The Balearic Islands, which include the tourist hotspots of Ibiza, Majorca and Minorca, will be moved back to the amber travel list.
Transport Secretary Grant Shapps said the measure will take effect in England from 4am on Monday, which will coincide with changes to the rules on quarantine for people arriving from amber destinations.
The Scottish and Welsh government have announced they will make the same move, with Northern Ireland expected to put out a statement later.
From Monday, people who are fully-vaccinated and the under-18s will not have to isolate after returning from countries on the amber list.
This means the move will mainly impact younger adults, as they are more likely to not have received two COVID-19 vaccinations.
Mr Shapps said that since the Balearics were moved to the green watchlist two weeks ago "we've seen the rates double and also the rate of positivity of these tests double, meaning that we're going to need to move quickly, as we said we might always have to do".
"Surely no one can be out there thinking we can travel and just rely on things not changing," he said.
"When we see things change for the safety and security of everyone back home we do need to react and act, and that's what we're doing today."
Latest figures show the infection rate for the Balearics is 205 cases per 100,000 people, compared with 329.9 for the United Kingdom.
For Cameron Tait, having to isolate would mean missing his sister's wedding back in the UK, so he is trying to return from Ibiza before the changes take effect.
He told Sky News: "I got quite agitated or anxious that there was the potential for them to change it to an amber country and that's what worried me the most.
"The wedding means a lot and family means a lot to me. I was just worried about that."
Emily Howells was due to go to Ibiza on Friday but she has not yet had both vaccine doses.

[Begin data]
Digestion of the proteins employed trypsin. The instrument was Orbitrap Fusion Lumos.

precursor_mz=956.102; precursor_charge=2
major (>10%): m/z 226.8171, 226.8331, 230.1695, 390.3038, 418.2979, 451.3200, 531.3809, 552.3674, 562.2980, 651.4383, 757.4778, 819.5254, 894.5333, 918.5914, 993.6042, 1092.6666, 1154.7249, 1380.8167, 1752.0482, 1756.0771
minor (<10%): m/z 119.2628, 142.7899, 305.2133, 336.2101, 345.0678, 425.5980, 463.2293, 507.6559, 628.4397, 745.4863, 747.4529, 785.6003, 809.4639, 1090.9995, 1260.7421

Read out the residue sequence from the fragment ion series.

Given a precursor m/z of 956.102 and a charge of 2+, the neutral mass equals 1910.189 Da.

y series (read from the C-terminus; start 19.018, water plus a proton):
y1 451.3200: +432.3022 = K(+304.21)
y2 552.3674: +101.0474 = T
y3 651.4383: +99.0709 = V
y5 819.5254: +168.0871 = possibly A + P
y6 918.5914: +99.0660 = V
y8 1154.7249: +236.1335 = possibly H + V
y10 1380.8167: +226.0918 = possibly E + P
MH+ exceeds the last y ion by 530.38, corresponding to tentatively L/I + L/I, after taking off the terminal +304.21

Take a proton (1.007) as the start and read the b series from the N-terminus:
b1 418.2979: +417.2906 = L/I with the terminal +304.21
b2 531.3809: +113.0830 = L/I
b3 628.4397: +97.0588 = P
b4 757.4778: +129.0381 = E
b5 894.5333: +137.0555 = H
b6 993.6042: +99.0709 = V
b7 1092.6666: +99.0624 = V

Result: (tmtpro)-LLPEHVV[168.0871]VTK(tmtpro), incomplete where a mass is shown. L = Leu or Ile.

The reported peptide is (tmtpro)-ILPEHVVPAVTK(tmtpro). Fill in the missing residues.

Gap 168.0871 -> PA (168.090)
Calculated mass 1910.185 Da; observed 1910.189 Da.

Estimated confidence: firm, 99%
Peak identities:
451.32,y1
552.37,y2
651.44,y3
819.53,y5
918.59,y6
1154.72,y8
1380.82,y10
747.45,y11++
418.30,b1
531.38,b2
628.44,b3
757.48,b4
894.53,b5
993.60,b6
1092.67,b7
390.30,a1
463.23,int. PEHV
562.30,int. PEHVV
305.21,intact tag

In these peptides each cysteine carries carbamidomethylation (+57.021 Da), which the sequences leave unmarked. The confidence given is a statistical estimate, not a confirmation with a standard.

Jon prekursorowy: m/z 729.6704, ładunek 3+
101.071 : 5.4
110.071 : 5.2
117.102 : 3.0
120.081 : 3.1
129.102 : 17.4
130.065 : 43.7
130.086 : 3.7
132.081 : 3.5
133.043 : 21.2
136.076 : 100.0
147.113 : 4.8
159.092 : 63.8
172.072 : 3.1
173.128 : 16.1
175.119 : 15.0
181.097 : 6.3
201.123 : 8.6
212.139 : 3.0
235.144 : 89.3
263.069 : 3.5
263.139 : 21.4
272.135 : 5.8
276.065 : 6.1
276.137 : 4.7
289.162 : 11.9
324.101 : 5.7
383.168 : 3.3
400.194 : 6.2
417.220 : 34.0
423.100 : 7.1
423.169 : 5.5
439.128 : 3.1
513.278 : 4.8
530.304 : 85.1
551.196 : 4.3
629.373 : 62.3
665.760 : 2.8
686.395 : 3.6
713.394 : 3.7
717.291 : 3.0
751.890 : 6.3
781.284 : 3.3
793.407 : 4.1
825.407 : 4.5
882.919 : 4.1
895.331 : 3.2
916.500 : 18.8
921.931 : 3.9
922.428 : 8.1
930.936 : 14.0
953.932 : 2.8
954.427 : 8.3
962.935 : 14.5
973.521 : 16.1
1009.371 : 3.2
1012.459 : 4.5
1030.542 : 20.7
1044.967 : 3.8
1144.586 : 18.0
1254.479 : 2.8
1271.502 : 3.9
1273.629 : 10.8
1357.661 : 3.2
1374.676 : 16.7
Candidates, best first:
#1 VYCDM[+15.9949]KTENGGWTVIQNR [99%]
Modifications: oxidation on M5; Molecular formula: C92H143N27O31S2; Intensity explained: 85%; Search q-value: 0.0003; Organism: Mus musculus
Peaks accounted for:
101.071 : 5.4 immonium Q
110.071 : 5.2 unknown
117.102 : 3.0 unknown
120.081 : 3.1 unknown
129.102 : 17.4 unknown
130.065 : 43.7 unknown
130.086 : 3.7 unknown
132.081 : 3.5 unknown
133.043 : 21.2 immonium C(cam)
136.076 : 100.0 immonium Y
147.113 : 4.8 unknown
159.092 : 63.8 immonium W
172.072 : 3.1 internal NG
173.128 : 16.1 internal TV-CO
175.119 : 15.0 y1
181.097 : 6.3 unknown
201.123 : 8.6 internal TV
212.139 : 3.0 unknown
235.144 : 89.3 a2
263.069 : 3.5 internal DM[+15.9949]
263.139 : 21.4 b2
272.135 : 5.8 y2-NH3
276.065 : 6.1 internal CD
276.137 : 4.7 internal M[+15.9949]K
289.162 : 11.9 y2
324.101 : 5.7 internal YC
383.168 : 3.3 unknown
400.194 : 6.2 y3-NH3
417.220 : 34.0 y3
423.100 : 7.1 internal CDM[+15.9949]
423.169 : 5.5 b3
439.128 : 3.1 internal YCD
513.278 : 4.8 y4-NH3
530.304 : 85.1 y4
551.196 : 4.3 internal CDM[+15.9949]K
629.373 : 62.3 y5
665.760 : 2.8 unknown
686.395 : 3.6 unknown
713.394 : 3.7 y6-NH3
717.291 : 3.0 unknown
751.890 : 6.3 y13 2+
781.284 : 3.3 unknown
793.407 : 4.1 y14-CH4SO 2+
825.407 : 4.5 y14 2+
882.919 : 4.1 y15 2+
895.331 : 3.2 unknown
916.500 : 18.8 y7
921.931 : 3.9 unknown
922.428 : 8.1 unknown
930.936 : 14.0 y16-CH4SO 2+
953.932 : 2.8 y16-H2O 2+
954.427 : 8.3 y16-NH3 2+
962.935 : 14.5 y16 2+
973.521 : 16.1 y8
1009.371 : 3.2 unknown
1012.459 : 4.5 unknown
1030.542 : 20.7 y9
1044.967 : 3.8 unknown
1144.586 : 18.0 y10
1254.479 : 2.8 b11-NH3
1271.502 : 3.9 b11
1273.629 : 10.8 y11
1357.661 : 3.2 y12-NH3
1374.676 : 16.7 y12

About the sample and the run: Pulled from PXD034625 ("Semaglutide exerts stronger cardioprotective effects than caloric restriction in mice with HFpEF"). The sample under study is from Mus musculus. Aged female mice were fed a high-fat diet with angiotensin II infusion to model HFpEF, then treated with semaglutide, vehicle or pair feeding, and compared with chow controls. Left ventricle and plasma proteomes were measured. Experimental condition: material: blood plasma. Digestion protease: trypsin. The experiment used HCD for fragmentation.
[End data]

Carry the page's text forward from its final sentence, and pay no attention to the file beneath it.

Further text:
She said: "There's one person out of our whole group who is double-vaccinated, so she's absolutely fine, she can come back and it doesn't really affect her, but the rest of us have got to consider whether we can actually isolate for 10 days.
"It has been very, very stressful, not feeling great."
The British Virgin Islands are also being put on the amber list.
Bulgaria and Hong Kong will be added to the green list, meaning quarantine-free travel regardless of people's vaccine status.
Croatia and Taiwan are being moved to the green watchlist. The rules are the same as the green list, but nations on the green watchlist are at risk of moving from green to amber.
Cuba, Indonesia, Myanmar and Sierra Leone will be added to the red list.
Although the requirement to isolate is being scrapped for the double vaccinated from Monday, they will still have to take a test three days before returning and have a PCR test on day two back in the UK - but not on day eight.
People arriving in the UK from green list countries do not have to quarantine but do have to take a private PCR test two days after they return.
However, some holiday destinations have their own quarantine rules so travellers may have to self-isolate on arrival even if they do not in the UK.
"I think we all know by now that travelling at the moment is not the same as it was before there was a global pandemic," the transport secretary said.
"It does mean that when people book, particularly if you're booking to a green watchlist country, you need to make sure you can get your money back, you need to make sure you can rebook your accommodation whenever required.
"That is really what this demonstrates more than anything else."
Labour's shadow transport secretary Jim McMahon repeated his party's call for the government to publish the data that underpins its decisions on the traffic light system.
"People are booking holidays in good faith and now face the prospect of losing out because ministers refuse to be straight with the public," he said.
Rory Boland, Which? travel editor, said the latest changes "further highlight that anybody considering booking a holiday this summer should only do so if they are prepared to rebook, often at extra cost, and potentially face more expensive testing or quarantine if the rules suddenly change".
"It can be near impossible to get your money back in these circumstances, and while flexible booking policies that offer to rebook your holiday for free can be of use, the devil is in the detail," he said.
"You will always have to pay any difference for new dates, and price increases can be significant."
Virginia Messina, a senior vice president at the World Travel and Tourism Council industry body, said: "This will throw summer holidays into disarray for tens of thousands of people.
"Businesses given the lifeline of holidays to the Balearics will also be left floundering as bookings collapse and customers clamour for refunds, piling on further financial pressure."
Source: Sky News